The Eyes Have It
Posted on: July 1, 2005
Stefan Glowacz, Waste Not Want Not (5.12c), Looking Glass Rock, North Carolina. [Photo] Harrison Shull
Iam a rock climber. My milieu is sunny stone—anywhere I can find it. I am fortunate to live in the southeast, a region that may well have the best concentration of quality cragging in the country. As I grew up, the deeper I explored the south's storied and colorful climbing scene, the more its adventure-climbing ethic shaped my perspective.
Onsighting routes is the single most important aspect of my climbing. Knowing all the holds, moves and pro reduces a climbing experience to the lowest common denominator in both a physical and mental sense. For me, the goal is not to learn every move by rote, but rather to savor the challenge of getting the climb on the first go. The appeal lies in the unknown.
Taking photographs can be part of this adventure. There is nothing like shooting a climber as he or she attempts to onsight a route. Confronted with the unexpected, climbers display a full range of emotion as they struggle through each section of a route. They are apprehensive about turning a blind corner. They fight to hang on while placing a delicate piece of gear from a bad stance. Their focus intensifies as they climb farther from their last piece. They are relieved or even surprised to find a good hold. In short, they act naturally, and their eyes are the points at which their physical situation and their emotions meet.
Capturing these spontaneous moments in a climber's eyes is no easy task. As the photographer, I must know when these moments are going to occur on a route, so I try to climb the route first myself to determine the best shooting angle for each one. Which way will a climber's body face when she does the move? How will I catch her eyes? Where will she likely stop for gear? When will she climb out of my field of view? Once I've answered these questions, I set myself up and wait for the drama I've imagined to unfold.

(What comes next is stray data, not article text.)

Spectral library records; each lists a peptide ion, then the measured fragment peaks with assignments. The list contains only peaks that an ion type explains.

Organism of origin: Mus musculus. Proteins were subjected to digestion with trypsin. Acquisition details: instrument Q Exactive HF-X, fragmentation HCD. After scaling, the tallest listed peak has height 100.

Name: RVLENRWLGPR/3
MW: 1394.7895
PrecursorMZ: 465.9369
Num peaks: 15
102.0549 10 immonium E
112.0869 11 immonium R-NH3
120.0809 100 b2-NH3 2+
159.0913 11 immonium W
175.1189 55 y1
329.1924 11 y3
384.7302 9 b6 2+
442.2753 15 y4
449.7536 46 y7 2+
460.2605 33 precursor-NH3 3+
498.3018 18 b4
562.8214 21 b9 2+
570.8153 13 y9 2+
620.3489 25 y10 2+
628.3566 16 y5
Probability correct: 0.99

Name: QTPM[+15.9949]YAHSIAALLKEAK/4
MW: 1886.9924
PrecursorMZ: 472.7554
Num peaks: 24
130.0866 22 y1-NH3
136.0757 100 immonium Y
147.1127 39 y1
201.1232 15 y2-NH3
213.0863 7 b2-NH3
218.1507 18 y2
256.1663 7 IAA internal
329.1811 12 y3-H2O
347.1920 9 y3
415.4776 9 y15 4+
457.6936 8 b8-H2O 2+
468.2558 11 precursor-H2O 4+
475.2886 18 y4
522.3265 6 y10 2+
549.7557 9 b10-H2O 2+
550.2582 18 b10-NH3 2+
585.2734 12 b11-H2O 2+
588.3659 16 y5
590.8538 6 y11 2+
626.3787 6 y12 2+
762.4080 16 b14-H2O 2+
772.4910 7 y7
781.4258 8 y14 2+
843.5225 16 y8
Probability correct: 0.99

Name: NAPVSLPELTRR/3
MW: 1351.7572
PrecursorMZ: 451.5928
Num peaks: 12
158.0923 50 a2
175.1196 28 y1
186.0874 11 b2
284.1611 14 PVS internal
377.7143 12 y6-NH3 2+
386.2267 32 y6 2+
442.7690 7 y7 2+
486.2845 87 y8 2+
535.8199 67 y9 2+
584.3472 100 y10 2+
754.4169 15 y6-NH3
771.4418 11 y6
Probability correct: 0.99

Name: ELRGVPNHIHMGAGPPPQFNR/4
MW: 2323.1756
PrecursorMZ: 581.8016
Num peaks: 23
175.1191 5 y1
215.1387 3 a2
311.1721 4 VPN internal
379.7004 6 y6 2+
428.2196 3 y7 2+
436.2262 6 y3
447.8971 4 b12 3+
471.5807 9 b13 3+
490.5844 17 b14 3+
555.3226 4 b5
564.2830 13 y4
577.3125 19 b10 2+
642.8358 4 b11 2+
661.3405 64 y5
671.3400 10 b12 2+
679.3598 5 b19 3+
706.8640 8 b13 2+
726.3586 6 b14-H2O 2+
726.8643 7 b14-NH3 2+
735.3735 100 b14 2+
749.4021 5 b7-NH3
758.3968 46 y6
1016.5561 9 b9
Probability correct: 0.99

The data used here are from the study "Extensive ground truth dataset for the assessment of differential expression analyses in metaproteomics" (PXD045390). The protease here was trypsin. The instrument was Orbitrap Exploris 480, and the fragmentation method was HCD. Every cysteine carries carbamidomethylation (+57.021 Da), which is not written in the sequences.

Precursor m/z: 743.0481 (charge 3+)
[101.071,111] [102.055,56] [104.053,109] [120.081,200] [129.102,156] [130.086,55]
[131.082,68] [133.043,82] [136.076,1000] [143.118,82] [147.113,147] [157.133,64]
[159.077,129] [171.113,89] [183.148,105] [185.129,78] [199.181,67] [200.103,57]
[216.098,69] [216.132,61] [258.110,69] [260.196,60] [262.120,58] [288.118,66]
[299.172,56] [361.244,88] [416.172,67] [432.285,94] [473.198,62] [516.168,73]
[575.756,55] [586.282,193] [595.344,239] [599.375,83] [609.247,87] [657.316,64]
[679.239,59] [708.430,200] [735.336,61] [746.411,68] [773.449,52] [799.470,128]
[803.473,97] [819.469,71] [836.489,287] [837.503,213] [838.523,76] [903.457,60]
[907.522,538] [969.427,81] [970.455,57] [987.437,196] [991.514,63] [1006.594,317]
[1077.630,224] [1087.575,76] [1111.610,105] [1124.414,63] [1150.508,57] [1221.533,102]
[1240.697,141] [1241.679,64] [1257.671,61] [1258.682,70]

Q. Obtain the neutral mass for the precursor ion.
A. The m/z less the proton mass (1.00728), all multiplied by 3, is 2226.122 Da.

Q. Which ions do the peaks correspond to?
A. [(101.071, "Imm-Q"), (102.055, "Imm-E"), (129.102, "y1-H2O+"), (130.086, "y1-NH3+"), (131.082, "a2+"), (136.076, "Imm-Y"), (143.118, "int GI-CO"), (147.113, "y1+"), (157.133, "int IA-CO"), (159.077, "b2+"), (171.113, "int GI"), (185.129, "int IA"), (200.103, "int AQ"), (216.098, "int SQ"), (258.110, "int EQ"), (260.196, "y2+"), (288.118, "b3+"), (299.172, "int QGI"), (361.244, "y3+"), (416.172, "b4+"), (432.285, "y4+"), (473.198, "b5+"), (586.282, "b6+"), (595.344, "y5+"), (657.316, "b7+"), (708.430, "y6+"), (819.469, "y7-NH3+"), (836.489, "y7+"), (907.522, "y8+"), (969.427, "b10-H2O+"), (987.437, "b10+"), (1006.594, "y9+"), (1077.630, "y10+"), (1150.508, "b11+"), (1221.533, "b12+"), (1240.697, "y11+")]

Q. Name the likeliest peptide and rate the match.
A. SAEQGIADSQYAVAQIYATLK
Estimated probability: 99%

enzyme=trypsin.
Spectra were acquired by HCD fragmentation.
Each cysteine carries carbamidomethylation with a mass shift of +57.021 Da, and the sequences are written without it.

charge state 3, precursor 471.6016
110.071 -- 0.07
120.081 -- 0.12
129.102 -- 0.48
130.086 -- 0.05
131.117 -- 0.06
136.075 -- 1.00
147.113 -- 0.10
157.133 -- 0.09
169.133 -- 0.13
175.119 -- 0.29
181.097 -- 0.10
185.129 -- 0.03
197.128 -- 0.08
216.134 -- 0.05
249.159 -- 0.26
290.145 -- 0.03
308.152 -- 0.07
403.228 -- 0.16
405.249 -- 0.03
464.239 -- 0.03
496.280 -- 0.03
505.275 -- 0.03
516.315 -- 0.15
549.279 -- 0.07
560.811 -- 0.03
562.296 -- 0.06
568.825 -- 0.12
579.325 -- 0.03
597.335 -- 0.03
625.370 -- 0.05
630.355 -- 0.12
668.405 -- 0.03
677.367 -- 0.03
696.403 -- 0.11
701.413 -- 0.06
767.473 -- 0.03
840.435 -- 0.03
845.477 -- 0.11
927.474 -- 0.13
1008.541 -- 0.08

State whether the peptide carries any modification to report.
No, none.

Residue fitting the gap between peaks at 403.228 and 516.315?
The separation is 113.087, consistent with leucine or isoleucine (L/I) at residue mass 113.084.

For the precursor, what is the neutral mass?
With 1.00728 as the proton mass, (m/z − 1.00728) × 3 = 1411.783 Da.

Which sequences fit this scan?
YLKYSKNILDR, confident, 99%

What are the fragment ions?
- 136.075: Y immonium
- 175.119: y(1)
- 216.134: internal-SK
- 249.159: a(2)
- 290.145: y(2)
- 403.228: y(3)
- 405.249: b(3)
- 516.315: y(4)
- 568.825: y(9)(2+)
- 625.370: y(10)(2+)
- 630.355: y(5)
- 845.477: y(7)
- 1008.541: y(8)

Most of the images on these pages depict climbers trying to onsight a route near the upper end of their abilities. In many cases, I am shooting the route "onsight" as well—on the fly, with the light I have on hand. I have not shot test rolls on the route or scoped a number of angles. I do not have assistants holding reflectors for me. I have not asked the climber to dress in the latest clothing. I am shooting the route simply because the climber is psyched to give it a go. The climber's enthusiasm to be on the route and my challenge to capture it in real-time merge into a powerful synergy.
It could be argued that my approach limits my options, or that I am reducing the odds of getting a good image. Sure, my misses are more mundane, but after all the effort and patience, the hits are immensely rewarding. In the end, my motivation for capturing a compelling moment at an obscure eighty-foot southeastern crag does not come from fame and money. Perservering through challenges to bring back a unique image—one that encapsulates the essence of a particular climber's experience on a specific route—is the ultimate prize. If these images go on to publication and in some way inspire others to seek out their own moments, so much the better.